What is the Difference Between a Suspended and a Revoked License?

When a driver’s license is “suspended” following a DUI arrest, it is automatically valid again after the suspension period expires, provided that the driver pays a reinstatement fee, provides proof of insurance, and complies with a few other formalities. However, when the license is “revoked” following a DUI conviction, it remains invalid forever unless and until the Secretary of State rescinds the revocation.

At the conclusion of the minimum revocation period, eligible convicted motorists can request hearings to have their driving privileges restored. License reinstatement is largely a mechanical process of submitting the proper paperwork at the proper time. license restoration, however, involves the driver showing that he or she does not pose a safety hazard if allowed back on the road. This burden requires planning and strategy, and benefits greatly from the guidance of a knowledgeable attorney.

Revocation Periods

Some time ago, Illinois lawmakers changed the license revocation statute, so most drivers can request license restoration. The minimum revocation periods are:

  • One year (first conviction),
  • Five years (second conviction),
  • Ten years (third conviction), and
  • Fifteen years (fourth or subsequent conviction).

After a fourth DUI, drivers are only eligible for restricted driving permits; they must also demonstrate three years of not drinking any alcohol.

Minimum Requirements

Before requesting a formal or informal hearing, drivers must complete a Division of Alcoholism and Substance Abuse screening. The results of this screening basically establish a prima facie risk factor and give drivers the blueprints for getting their licenses back.

  • Minimal Risk: Only drivers with no prior DUI arrests and BACs under .15 qualify for this level; that includes court supervision and reckless driving. They must complete at least 10 hours of alcohol education in no more than four sessions.
  • Moderate Risk: First-time offenders with a BAC between .15 and .19 and/or a chemical test refusal must complete the 10-hour DUI school as well as twelve hours of more intensive alcohol counseling.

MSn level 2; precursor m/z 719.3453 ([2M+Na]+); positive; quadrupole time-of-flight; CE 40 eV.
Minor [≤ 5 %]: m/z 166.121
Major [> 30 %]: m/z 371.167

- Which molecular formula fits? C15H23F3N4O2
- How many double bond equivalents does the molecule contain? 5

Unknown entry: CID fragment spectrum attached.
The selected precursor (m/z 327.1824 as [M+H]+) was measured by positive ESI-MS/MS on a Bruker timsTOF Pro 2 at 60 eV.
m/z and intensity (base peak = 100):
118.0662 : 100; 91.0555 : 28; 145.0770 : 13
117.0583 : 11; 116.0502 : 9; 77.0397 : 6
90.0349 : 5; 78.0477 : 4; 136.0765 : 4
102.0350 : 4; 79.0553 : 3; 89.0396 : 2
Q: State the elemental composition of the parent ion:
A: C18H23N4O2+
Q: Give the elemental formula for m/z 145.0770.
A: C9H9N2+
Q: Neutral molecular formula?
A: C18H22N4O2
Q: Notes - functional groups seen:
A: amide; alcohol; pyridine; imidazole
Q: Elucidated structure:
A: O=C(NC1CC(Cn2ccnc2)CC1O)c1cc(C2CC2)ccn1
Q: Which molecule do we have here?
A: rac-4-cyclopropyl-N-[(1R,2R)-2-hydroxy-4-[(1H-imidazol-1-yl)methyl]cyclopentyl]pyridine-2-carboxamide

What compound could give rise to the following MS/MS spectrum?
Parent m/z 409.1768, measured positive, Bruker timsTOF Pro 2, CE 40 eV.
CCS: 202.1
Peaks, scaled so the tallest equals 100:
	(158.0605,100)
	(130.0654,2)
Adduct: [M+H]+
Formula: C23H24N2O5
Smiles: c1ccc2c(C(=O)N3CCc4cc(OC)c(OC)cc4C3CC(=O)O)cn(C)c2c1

• Significant Risk: One prior alcohol-related enforcement contact, or a BAC above .20, requires a minimum 20 hours of alcohol counseling, plus aftercare completion, on top of the DUI school.
  • High Risk: After two or more DUI convictions, there is an unwritten presumption that the person is too dangerous to drive; in the first three categories, that same presumption is there but it is not as strong. To overcome this hurdle, they must complete 75 hours of intensive alcohol counseling, all required aftercare, and probably demonstrate at least a year of abstinence and active membership in a twelve-step program (meeting logs alone are not sufficient proof).

Timing is often critical. If the driver completes the requirements too quickly, that may create the impression that they are rushing through it; too slowly, and that may demonstrate a lack of commitment.

These are only minimum requirements, and the minimum is normally not enough. To demonstrate safety, many hearing officers respond to a before-and-after argument. For example, drivers often drank because they associated with certain people or in response to certain stimuli, and if they establish that those factors are no longer present, restoration is much more likely.

Contact Aggressive Attorneys

Driver’s license restoration is not automatic in Illinois. For a confidential consultation with an experienced criminal law attorney in Schaumburg, contact Glasgow & Olsson. We routinely and successfully handle these matters throughout Chicagoland.

(image courtesy of Ezra Jeffrey)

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